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Plant Physiol. 2009 Nov;151(3):1677-87. doi: 10.1104/pp.109.143172. Epub 2009 Sep 9.

Vascular function in grape berries across development and its relevance to apparent hydraulic isolation.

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Department of Viticulture, University of California, Davis, California 95616, USA.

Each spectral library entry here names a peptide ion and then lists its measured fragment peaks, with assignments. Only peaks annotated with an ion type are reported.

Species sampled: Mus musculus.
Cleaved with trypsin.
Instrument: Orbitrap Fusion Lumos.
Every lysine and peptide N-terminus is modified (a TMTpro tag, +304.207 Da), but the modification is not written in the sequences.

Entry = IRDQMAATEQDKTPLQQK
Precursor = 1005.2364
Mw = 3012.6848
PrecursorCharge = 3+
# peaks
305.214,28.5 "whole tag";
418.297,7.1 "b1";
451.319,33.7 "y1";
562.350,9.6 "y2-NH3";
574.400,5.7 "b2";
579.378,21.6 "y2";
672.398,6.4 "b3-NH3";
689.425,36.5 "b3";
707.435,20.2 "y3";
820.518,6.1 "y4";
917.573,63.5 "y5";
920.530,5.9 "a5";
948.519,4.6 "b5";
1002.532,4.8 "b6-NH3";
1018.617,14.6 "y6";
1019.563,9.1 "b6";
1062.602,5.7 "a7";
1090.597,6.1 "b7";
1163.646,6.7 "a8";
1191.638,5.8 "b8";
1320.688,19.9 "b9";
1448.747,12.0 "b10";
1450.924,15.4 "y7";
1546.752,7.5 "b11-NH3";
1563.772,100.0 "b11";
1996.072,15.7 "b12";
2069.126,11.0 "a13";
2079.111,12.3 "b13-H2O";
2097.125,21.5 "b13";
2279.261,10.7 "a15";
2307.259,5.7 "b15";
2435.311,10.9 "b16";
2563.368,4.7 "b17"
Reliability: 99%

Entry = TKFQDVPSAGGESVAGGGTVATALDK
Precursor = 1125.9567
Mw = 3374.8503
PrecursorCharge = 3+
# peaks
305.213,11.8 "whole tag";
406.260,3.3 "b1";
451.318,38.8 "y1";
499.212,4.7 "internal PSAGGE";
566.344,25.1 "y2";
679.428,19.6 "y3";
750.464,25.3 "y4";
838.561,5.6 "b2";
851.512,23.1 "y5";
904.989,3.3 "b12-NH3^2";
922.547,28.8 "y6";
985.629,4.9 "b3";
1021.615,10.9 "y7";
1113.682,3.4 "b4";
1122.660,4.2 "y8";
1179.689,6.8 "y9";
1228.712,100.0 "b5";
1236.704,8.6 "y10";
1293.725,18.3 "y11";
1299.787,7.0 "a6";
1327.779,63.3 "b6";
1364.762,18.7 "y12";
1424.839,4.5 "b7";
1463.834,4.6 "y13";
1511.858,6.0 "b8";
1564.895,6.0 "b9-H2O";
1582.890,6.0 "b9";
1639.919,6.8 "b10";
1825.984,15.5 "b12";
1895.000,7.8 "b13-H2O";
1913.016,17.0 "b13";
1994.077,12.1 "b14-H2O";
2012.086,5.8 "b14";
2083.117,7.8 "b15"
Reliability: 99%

During the latter stages of development in fleshy fruit, water flow through the xylem declines markedly and the requirements of transpiration and further expansion are fulfilled primarily by the phloem. We evaluated the hypothesis that cessation of water transport through the xylem results from disruption or occlusion of pedicel and berry xylem conduits (hydraulic isolation). Xylem hydraulic resistance (R(h)) was measured in developing fruit of grape (Vitis vinifera 'Chardonnay') 20 to 100 d after anthesis (DAA) and compared with observations of xylem anatomy by light and cryo-scanning electron microscopy and expression of six plasma membrane intrinsic protein (PIP) aquaporin genes (VvPIP1;1, VvPIP1;2, VvPIP1;3, VvPIP2;1, VvPIP2;2, VvPIP2;3). There was a significant increase in whole berry R(h) and receptacle R(h) in the latter stages of ripening (80-100 DAA), which was associated with deposition of gels or solutes in many receptacle xylem conduits. Peaks in the expression of some aquaporin isoforms corresponded to lower whole berry R(h) 60 to 80 DAA, and the increase in R(h) beginning at 80 DAA correlated with decreases in the expression of the two most predominantly expressed PIP genes. Although significant, the increase in berry R(h) was not great enough, and occurred too late in development, to explain the decline in xylem flow that occurs at 60 to 75 DAA. The evidence suggests that the fruit is not hydraulically isolated from the parent plant by xylem occlusion but, rather, is "hydraulically buffered" by water delivered via the phloem.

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